Bachelor thesis

Cognitive Psychology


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Does exercise lead to integration of two tasks?

Supervisor: prof.dr. Willem Verwey

A series of studies with the Discrete Sequence Production (DSP) tasks showed that people learn and automate a movement sequence by developing motor representations called motor chunks (for an overview, see Abrahamse et al., 2013). It is not clear to what extent some task can be integrated with a practiced keying task. To determine this, an experiment will be performed in which participants, while learning a keying sequence, will also hear a high or low tone at a fixed location. They are instructed to count the number of low tones. The question is whether performance of the keying sequence will deteriorate if the tones are presented at another time during sequence execution.

  • Abrahamse, E. L., Ruitenberg, M. F. L., De Kleine, E., & Verwey, W. B. (2013). Control of automated behaviour: Insights from the Discrete Sequence Production task. Frontiers in Human Neuroscience, 7(82), 1-16.
Selecting a movement pattern

Supervisor: prof.dr. Willem Verwey

Previous research has shown that the selection of a response takes place on the basis of the expected feedback. This, however, has not yet been investigated for movement patterns. The aim of this research project is to have participants learn movement patterns that are associated with a particular feedback (i.e., an action-effect). Subsequently, we will examine whether the selection of the movement pattern is disturbed if the movement pattern is preceded by another action-effect.

  • Abrahamse, E. L., Ruitenberg, M. F. L., De Kleine, E., & Verwey, W. B. (2013). Control of automated behaviour: Insights from the Discrete Sequence Production task. Frontiers in Human Neuroscience, 7(82), 1-16.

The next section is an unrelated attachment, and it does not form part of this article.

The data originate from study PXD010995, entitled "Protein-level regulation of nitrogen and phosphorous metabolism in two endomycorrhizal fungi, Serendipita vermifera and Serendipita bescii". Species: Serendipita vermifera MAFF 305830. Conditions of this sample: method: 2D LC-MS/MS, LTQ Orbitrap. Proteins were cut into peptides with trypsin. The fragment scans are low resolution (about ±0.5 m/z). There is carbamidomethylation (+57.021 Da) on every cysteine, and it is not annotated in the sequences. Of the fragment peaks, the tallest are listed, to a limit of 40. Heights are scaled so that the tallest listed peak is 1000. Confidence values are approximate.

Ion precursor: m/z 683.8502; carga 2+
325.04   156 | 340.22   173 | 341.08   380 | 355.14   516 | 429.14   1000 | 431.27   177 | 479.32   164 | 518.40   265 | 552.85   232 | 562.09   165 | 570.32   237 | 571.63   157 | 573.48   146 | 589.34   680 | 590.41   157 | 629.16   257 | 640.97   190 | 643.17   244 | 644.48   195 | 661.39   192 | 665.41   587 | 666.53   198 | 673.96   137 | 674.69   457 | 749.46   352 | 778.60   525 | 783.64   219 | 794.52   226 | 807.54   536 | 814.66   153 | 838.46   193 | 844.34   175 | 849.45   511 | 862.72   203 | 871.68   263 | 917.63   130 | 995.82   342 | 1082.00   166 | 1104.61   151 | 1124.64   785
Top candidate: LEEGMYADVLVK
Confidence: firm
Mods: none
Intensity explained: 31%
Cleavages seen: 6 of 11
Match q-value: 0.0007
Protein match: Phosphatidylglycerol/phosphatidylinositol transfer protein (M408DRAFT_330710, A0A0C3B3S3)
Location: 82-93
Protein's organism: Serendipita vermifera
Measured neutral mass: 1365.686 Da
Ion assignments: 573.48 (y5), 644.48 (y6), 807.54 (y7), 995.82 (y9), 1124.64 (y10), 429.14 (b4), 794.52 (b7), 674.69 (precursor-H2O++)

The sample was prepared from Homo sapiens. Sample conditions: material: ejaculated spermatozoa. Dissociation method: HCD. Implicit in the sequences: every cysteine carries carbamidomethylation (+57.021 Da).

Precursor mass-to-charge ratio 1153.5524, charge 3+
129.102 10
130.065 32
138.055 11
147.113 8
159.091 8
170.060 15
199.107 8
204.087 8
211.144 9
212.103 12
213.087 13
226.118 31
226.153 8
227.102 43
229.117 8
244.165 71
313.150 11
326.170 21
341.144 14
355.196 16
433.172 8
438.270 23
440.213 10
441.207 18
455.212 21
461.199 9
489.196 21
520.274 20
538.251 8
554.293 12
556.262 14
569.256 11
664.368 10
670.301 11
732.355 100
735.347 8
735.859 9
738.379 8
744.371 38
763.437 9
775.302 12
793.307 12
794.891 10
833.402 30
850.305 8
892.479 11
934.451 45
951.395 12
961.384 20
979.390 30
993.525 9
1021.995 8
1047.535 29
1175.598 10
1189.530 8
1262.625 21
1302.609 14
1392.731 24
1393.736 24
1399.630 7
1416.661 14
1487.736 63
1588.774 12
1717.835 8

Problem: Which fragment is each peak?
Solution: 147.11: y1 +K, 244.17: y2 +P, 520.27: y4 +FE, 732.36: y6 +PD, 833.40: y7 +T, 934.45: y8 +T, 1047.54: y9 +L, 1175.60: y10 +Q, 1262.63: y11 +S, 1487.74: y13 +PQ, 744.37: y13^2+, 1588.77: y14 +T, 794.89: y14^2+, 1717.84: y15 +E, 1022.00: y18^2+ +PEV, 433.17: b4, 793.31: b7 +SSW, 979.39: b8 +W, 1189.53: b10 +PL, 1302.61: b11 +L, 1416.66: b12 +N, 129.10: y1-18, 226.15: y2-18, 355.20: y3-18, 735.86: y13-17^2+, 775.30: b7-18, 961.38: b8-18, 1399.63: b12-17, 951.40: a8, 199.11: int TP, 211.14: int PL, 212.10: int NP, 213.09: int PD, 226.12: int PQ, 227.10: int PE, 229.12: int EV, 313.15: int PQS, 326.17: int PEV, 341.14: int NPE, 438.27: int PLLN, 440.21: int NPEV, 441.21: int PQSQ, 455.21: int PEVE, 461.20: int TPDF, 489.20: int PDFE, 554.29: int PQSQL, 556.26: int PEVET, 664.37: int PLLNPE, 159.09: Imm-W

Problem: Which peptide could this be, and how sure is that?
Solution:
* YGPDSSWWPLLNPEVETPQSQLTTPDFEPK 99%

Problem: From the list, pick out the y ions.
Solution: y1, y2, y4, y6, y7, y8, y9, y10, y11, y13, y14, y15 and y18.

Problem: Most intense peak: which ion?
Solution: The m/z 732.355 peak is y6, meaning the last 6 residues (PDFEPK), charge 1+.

The effect of an unexpected stimulus on the performance of a learned key press sequence

Supervisor: prof.dr. Willem Verwey

A series of studies with the Discrete Sequence Production (DSP) tasks showed that people learn and automate a movement sequence by developing motor representations called motor chunks (for an overview, see Abrahamse et al., 2013). Basically, these chunks make the use of key-specific stimuli after the first unnecessary. However, it is not clear to what extent these stimuli are still being used after practice. To investigate this, participants will first learn two key press sequences. In the test phase, the stimuli will sometimes be displayed at an unexpected moment, and the effects of this manipulation will be assessed.

  • Abrahamse, E. L., Ruitenberg, M. F. L., De Kleine, E., & Verwey, W. B. (2013). Control of automated behaviour: Insights from the Discrete Sequence Production task. Frontiers in Human Neuroscience, 7(82), 1-16.